As part of the ongoing work of the Bridges to Manufacturing grant with community partners The Literacy Project and The Center for New Americans, we featured a second-language learner, Dmitriy Dariy, in our annual focus on manufacturing article for the Greenfield Recorder GCC page. These efforts helped to drive great turnout at Manufacturing Day at Eastworks (Easthampton) on Thursday, October 6th, where a contingent of Center for New Americans students and staff and Literacy Project students and staff attended and met local manufacturing employers and educators.
I have added PGP (preferred gender pronoun) to my email signature as a way to signify my openness to different gender pronouns.
My focus this year will be on the Preferred Name Policy. This is being taken up on a state level and I am hopeful that this interest will help move us from a place of discussion and philosophical support to action and practical change.
I am working with a handful of others to create the immigrant protection project of Western Massachusetts and have endeavored to bring the student ACLU Club as well as certain faculty members into our fledgling group to assist those targeted by the administration’s anti-immigrant policies
I have included a place to specify name and pronoun preferences and any trigger warnings on the first day survey I give to all students. Completing this survey is an optional exercise, but I’ve never had a single student not turn it in. This gives them a simple tool to communicate pertinent information with me, so that I can use their preferred name/pronoun from the first day of class.
In my early childhood education courses I use a lot of images and videos of children and families to illustrate and support the content of the class. I am being conscious of, and taking the time to, find images that represent the wide diversity in children, families, genders, cultures, ethnicities, etc.
My BUS 111 course has been revised to spend two full weeks examining business models that address needs in underserved groups, including the homeless, HIV positive, and developmentally disabled populations.
To increase diversity and inclusion at GCC, I assign Open Education Resources (OER), including a US History textbook I co-authored with Rice University’s OpenStax College. https://openstax.org/details/books/us-history
OER helps to make higher education affordable to everyone. With OER, all our students can more easily attain their education/employment goals and be spared the burden of student debt. A full list of free OpenStax texts can be found at: https://openstax.org/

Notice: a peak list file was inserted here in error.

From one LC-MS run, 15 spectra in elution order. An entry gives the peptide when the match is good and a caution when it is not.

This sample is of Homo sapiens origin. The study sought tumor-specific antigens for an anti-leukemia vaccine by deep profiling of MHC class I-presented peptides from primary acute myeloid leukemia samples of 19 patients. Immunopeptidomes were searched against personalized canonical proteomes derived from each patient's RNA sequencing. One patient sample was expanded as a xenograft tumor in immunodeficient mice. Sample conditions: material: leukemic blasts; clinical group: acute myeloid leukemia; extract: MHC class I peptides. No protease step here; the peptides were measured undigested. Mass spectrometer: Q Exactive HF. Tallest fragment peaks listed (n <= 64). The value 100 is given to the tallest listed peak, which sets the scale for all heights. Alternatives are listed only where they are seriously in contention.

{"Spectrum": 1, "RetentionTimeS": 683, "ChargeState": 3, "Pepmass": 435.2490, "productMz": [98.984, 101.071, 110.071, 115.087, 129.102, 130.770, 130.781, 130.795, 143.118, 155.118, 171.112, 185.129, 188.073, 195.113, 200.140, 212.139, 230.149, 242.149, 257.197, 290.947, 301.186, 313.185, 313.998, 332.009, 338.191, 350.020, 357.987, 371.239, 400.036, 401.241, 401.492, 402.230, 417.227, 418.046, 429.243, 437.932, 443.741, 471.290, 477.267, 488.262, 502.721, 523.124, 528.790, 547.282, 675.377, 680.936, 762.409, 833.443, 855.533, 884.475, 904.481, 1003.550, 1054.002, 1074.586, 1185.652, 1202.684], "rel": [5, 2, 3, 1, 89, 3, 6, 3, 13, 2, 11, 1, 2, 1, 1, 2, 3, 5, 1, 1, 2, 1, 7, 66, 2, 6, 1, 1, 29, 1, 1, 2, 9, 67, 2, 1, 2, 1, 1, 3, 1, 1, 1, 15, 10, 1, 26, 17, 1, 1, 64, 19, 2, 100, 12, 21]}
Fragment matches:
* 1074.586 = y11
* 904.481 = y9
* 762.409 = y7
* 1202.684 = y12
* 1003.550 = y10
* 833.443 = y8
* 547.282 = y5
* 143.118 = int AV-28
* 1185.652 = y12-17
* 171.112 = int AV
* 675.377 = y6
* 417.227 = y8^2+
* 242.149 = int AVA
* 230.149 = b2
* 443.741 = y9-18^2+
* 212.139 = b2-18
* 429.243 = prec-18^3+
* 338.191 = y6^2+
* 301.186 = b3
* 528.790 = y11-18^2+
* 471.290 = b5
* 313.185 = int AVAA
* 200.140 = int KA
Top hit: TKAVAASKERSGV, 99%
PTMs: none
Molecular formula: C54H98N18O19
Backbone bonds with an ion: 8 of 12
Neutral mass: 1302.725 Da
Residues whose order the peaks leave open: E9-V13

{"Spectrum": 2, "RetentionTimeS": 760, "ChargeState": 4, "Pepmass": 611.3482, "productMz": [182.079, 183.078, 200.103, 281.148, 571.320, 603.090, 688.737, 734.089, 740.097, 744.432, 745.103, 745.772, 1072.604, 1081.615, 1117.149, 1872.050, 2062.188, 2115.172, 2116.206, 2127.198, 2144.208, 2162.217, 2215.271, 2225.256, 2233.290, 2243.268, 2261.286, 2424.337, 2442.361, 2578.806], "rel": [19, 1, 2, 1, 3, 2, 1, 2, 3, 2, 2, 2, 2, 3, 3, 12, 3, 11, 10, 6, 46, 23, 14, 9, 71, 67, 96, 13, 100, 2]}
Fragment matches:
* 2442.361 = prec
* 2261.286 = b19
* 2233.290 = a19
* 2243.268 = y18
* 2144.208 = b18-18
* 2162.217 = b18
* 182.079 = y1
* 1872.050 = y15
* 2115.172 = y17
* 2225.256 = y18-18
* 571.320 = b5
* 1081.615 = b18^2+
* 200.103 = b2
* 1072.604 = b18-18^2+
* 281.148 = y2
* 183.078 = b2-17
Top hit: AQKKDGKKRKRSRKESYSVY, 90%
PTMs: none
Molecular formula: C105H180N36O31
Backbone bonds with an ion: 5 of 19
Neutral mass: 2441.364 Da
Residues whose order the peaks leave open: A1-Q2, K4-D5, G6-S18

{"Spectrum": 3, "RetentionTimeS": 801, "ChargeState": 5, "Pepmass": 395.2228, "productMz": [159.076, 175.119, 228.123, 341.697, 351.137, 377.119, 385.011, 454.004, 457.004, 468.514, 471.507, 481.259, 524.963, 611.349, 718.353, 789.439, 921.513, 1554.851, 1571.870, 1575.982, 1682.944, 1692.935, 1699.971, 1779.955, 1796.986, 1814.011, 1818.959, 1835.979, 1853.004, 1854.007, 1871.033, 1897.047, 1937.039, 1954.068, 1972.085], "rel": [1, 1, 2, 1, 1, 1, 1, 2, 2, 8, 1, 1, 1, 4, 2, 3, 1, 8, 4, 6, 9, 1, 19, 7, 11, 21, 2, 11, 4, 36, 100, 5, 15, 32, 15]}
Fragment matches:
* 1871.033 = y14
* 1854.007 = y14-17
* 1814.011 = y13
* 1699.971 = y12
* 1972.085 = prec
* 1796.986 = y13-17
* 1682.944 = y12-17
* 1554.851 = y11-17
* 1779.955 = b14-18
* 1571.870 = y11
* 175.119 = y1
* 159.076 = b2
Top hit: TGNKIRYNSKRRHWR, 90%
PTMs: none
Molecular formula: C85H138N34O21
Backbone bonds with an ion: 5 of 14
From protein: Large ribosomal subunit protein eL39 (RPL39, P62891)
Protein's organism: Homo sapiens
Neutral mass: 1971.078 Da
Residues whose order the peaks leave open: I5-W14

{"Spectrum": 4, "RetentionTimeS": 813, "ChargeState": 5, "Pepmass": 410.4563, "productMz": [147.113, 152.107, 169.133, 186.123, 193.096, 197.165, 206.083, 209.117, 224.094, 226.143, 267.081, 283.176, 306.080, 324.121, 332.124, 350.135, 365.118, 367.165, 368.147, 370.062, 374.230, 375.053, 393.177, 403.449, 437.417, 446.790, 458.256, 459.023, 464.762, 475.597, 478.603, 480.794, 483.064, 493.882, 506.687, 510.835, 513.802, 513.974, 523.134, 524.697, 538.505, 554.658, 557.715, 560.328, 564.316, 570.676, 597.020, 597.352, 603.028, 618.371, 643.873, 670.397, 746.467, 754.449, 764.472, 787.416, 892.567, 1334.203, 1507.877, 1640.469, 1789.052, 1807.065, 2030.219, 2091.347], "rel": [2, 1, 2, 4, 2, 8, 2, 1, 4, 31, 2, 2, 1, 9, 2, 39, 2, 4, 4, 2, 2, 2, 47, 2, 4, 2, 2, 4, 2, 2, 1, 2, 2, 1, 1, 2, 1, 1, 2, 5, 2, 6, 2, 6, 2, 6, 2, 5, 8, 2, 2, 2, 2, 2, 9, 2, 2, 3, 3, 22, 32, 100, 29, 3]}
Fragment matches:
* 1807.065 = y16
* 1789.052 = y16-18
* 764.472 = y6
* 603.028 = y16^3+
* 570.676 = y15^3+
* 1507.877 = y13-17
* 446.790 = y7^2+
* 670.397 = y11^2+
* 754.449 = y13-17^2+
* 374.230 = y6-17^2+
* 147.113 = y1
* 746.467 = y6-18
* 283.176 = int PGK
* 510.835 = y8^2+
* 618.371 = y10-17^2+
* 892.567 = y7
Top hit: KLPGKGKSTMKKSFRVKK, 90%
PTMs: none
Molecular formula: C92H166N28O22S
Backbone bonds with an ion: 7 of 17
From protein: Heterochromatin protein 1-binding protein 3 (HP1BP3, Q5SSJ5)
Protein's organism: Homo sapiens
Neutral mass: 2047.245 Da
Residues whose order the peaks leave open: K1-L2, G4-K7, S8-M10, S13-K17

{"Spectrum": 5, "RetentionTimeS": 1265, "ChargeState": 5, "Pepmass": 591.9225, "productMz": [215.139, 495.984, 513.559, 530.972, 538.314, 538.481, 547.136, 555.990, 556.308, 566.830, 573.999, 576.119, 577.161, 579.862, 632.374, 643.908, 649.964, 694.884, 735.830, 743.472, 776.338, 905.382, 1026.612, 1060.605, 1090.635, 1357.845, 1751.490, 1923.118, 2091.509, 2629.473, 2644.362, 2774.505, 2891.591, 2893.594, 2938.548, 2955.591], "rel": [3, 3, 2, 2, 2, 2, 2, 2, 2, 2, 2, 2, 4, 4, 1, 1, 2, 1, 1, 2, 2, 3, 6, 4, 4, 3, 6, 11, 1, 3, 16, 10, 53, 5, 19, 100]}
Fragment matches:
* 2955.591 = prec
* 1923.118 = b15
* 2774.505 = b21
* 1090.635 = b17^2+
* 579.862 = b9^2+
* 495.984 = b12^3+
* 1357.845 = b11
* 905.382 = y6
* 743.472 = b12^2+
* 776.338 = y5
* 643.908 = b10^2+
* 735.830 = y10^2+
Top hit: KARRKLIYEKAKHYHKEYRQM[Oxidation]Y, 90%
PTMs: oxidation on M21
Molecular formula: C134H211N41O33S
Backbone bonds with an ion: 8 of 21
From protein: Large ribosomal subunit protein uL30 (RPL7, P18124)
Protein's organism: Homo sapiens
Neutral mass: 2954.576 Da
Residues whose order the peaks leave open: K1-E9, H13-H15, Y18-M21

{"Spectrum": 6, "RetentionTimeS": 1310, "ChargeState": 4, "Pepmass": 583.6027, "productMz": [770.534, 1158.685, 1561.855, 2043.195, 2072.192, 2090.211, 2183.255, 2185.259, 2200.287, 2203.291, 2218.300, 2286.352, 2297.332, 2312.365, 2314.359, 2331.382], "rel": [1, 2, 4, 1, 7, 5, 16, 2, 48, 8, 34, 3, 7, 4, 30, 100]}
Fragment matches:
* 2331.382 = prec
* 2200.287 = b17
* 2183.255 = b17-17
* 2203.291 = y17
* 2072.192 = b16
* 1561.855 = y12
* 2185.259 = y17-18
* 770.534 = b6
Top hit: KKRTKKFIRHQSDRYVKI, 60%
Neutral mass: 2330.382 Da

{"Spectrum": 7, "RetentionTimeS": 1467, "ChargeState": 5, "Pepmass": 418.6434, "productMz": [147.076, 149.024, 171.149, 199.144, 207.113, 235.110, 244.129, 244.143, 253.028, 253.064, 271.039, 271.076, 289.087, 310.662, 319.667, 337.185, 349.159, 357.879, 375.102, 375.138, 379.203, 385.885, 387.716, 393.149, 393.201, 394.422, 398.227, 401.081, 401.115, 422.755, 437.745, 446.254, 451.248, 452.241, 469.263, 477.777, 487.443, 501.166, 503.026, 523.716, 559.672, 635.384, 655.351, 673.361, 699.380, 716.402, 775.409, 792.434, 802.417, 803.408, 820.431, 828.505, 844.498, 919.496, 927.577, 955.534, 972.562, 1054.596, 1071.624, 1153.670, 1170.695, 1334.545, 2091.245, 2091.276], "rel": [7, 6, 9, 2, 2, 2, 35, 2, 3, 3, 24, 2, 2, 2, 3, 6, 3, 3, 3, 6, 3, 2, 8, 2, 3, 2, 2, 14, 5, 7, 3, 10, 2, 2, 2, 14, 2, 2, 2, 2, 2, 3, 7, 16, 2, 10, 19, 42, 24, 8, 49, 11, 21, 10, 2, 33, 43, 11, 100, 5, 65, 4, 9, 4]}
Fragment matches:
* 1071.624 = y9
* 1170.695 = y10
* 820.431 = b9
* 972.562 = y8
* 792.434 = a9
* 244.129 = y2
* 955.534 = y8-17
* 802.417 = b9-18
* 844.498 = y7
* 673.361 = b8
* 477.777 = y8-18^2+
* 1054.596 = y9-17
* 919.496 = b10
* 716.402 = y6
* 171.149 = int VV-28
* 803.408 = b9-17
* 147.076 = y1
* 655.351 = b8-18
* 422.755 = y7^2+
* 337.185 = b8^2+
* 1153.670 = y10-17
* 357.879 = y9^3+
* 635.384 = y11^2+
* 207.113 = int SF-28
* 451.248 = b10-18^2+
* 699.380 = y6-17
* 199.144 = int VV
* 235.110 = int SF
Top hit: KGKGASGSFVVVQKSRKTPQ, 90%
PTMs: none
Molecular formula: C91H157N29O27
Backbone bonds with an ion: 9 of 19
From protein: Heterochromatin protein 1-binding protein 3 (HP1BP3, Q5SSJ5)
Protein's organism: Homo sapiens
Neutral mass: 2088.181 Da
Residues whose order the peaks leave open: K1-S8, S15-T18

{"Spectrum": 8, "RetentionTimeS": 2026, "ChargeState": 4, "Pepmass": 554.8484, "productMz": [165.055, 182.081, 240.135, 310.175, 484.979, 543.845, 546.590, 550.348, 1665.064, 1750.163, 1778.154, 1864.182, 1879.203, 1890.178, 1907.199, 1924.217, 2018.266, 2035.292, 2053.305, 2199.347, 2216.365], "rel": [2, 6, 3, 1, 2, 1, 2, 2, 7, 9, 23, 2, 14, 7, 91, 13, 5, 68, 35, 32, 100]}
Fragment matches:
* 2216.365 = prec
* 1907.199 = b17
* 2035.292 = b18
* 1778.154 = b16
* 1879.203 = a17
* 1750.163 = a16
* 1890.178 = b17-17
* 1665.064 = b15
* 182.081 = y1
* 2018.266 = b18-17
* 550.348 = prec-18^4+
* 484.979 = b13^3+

Adding my gender pronouns to my email signature AND taking the time to explain why I am doing that and what it means whenever someone asks about it.
In honor of the approval of our preferred name policy and beginning implementation we have posted this sign in the Office of Admission, encouraging students to inform us of their preferred pronouns and first name.
As a woman of color, and being over 40 years of age, I feel that my presence at this campus serves to demonstrate that GCC is an inclusive and safe space for women like me to attend. I hope to see more students of color, women, and working people attend GCC. This is a wonderful campus; it is small, but has a big campus feel to it. Also, the staff, faculty and students are very kind and down to earth, making this a great place to belong to.
I’m working with students on forming a Neurodiversity club, to foster connection between and education about folks who identify as neurodivergent. All are welcome, as neurodiversity is the human condition.
I have included using case studies in our flipped classes that include diverse populations including: sexual identities of all sorts, and varied gender identies, and races of all kinds. I include the value/belief functional health pattern which includes culture specific questions- requiring them to compose questions to elicit a better understanding of how the patient needs can be met through understanding the patients spiritual and cultural beliefs.